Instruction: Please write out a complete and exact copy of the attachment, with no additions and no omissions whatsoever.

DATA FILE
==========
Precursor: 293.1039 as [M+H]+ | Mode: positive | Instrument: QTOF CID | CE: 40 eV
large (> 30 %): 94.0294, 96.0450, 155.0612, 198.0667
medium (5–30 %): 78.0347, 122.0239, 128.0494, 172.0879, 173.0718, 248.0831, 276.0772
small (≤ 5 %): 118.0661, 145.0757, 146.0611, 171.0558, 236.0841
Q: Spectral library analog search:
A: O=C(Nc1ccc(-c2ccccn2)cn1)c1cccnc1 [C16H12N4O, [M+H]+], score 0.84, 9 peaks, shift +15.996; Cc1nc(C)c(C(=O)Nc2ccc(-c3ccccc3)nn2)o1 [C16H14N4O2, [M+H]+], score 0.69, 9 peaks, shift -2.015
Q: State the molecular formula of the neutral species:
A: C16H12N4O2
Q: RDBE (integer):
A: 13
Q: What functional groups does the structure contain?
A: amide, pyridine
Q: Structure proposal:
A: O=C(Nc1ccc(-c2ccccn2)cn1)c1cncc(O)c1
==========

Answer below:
Precursor: 293.1039 as [M+H]+ | Mode: positive | Instrument: QTOF CID | CE: 40 eV
large (> 30 %): 94.0294, 96.0450, 155.0612, 198.0667
medium (5–30 %): 78.0347, 122.0239, 128.0494, 172.0879, 173.0718, 248.0831, 276.0772
small (≤ 5 %): 118.0661, 145.0757, 146.0611, 171.0558, 236.0841
Q: Spectral library analog search:
A: O=C(Nc1ccc(-c2ccccn2)cn1)c1cccnc1 [C16H12N4O, [M+H]+], score 0.84, 9 peaks, shift +15.996; Cc1nc(C)c(C(=O)Nc2ccc(-c3ccccc3)nn2)o1 [C16H14N4O2, [M+H]+], score 0.69, 9 peaks, shift -2.015
Q: State the molecular formula of the neutral species:
A: C16H12N4O2
Q: RDBE (integer):
A: 13
Q: What functional groups does the structure contain?
A: amide, pyridine
Q: Structure proposal:
A: O=C(Nc1ccc(-c2ccccn2)cn1)c1cncc(O)c1